New Delhi: M. Venkaiah Naidu, the urban development, housing and urban poverty alleviation, and parliamentary affairs minister in the National Democratic Alliance (NDA) government, said in an interview that urbanization is a worldwide phenomenon and that India should treat it as an opportunity.

According to a 2010 report by McKinsey and Co., India’s urban population will increase from an estimated 340 million in 2008 to a projected 590 million in 2030. By then, the country would have 68 cities with a population in excess of a million, up from 42 in 2010.

Naidu was the president of Bharatiya Janata Party for two years and the rural development minister in the previous NDA government in 1999.

What will be the focus of the new urban renewal mission you have announced?

Basically it will be urban governance, planning, transport, drinking water, solid waste management, sanitation, urban poverty elimination, skill development, GIS (geographic information systems), and planning and housing in a big way. We have a goal of housing for all by 2022, which is a big task. JNNURM (Jawaharlal Nehru National Urban Renewal Mission, launched by the previous United Progressive Alliance government) has come to an end.

With a new government come new ideas; we have given a commitment to people through our manifesto and we have given a brief to the officials and they are working on it. I met state ministers and they have given their suggestions also and we are at the formulation stage of this mission. (We are) also waiting for budget allocation for the sector.

We are also working on a concept of smart cities. Building a city is a long-term affair. We are getting feedback from different international agencies who have shown keen interest and will study their models. We want to go for PPP (public private partnership), involve PSUs (public sector undertakings).

Have you set a timeline for the creation of the new mission?

The first 100 days.

You recently convened a meeting of state housing and urban development ministers to discuss the housing-for-all issue. How easy was it to convince the states, many of which your party doesn’t govern, to go along?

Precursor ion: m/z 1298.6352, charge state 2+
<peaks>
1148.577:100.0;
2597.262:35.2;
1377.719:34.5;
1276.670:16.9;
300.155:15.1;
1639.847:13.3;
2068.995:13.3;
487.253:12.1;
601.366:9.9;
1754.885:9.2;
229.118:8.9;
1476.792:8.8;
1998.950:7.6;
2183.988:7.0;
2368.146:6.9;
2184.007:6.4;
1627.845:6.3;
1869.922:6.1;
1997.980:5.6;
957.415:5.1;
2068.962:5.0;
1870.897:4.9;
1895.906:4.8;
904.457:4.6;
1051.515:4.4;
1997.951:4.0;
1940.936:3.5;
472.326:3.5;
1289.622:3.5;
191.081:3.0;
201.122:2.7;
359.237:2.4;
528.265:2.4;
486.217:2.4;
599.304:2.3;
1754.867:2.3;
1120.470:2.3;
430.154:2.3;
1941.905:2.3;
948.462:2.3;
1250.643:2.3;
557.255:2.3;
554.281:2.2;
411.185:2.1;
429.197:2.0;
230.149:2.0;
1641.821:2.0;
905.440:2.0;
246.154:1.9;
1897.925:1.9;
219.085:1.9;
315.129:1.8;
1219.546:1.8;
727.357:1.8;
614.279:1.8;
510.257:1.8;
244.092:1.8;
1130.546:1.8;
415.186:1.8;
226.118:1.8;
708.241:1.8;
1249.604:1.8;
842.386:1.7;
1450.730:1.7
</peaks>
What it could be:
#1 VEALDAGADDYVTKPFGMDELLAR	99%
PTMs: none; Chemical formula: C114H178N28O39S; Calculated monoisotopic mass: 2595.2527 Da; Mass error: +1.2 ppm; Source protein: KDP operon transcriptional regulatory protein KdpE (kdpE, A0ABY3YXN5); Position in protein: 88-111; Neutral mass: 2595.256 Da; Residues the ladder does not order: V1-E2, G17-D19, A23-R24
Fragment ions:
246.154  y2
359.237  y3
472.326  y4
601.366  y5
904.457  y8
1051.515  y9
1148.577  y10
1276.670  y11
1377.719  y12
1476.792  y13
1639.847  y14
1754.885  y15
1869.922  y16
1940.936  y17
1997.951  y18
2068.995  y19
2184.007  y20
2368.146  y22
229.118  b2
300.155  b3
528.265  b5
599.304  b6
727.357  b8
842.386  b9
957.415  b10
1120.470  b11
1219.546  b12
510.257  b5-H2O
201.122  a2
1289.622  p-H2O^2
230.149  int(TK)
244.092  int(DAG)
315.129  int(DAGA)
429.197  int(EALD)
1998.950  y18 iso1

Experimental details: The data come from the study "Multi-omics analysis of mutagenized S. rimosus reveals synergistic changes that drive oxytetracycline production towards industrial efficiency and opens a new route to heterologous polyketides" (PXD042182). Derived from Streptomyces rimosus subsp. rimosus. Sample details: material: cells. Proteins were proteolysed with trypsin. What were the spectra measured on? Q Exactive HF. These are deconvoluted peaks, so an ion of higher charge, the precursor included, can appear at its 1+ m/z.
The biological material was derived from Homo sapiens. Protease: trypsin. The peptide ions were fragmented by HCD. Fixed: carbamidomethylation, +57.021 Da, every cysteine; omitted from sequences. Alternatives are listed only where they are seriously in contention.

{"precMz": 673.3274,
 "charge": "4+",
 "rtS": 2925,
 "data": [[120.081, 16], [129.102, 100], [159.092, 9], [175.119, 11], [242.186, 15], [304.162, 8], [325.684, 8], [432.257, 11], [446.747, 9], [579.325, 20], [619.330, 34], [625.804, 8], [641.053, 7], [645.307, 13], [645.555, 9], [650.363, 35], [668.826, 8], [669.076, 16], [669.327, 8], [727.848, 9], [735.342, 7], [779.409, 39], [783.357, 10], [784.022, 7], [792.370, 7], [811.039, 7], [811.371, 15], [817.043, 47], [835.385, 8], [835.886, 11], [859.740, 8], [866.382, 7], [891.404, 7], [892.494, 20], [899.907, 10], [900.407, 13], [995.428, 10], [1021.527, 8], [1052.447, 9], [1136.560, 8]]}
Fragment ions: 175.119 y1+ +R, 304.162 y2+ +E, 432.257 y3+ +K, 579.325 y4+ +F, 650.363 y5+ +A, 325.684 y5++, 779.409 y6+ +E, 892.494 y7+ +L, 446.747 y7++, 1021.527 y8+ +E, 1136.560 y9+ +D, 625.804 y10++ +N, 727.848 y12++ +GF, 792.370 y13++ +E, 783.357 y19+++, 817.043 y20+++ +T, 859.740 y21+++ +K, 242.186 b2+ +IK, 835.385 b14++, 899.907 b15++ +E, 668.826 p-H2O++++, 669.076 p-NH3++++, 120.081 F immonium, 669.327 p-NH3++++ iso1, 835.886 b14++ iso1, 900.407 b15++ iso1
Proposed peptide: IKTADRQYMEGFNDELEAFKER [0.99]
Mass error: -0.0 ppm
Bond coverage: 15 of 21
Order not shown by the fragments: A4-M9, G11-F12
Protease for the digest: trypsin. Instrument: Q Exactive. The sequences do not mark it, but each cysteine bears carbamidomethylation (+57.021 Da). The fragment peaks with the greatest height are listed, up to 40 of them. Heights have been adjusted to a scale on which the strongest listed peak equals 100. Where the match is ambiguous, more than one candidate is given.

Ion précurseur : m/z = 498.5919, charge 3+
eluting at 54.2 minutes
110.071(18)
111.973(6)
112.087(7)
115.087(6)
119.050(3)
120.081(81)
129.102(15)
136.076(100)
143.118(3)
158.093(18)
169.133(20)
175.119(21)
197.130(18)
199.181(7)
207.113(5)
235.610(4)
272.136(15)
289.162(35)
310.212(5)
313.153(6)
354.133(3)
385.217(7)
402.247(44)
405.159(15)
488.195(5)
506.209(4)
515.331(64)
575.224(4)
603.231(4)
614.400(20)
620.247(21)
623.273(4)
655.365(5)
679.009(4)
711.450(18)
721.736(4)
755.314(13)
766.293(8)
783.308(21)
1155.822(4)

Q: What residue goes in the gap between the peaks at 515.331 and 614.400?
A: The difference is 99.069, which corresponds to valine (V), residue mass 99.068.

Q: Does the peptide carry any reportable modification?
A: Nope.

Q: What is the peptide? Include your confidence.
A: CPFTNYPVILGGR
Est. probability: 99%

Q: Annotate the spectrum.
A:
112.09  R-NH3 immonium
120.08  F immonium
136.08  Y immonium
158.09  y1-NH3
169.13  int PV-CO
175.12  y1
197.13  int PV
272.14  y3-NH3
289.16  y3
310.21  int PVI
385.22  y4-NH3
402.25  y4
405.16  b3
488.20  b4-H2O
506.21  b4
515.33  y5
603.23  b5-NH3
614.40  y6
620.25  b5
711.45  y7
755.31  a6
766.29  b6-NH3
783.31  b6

The problem is the same for all and it is a gigantic problem. I am not going to construct houses for BJP or NDA people, it is for Indians. There is a broad consensus (on housing for all) and that is why many states came together (at the meeting) and approved the national declaration (on this). I don’t say it is a big achievement but it is a step forward.

Migration to urban areas from rural areas is a huge challenge. How will your government deal with it?

One (solution) is improving rural infrastructure as people move because of (lack of) education, employment and entertainment. Urbanization is a worldwide phenomenon and you cannot prevent it; you cannot treat it as a problem. You should treat it as a challenge and convert it into an opportunity.

You have to regulate growth of the cities, and plan for the future of it and other nearby villages. The planning has to be extended to the nearby villages without adding a tax burden to them. Secondly, it is important to provide facilities for people who are living in cities because increasing congestion and migration ensure that the original inhabitants are the worst sufferers. We need attentive and responsive urban bodies to take care of the needs of people. We are focusing more on populism and less on governance. I am not in favour of populist measures that will get you temporary satisfaction. Hard decisions for long-term happiness are the need of the hour and we are moving in that direction.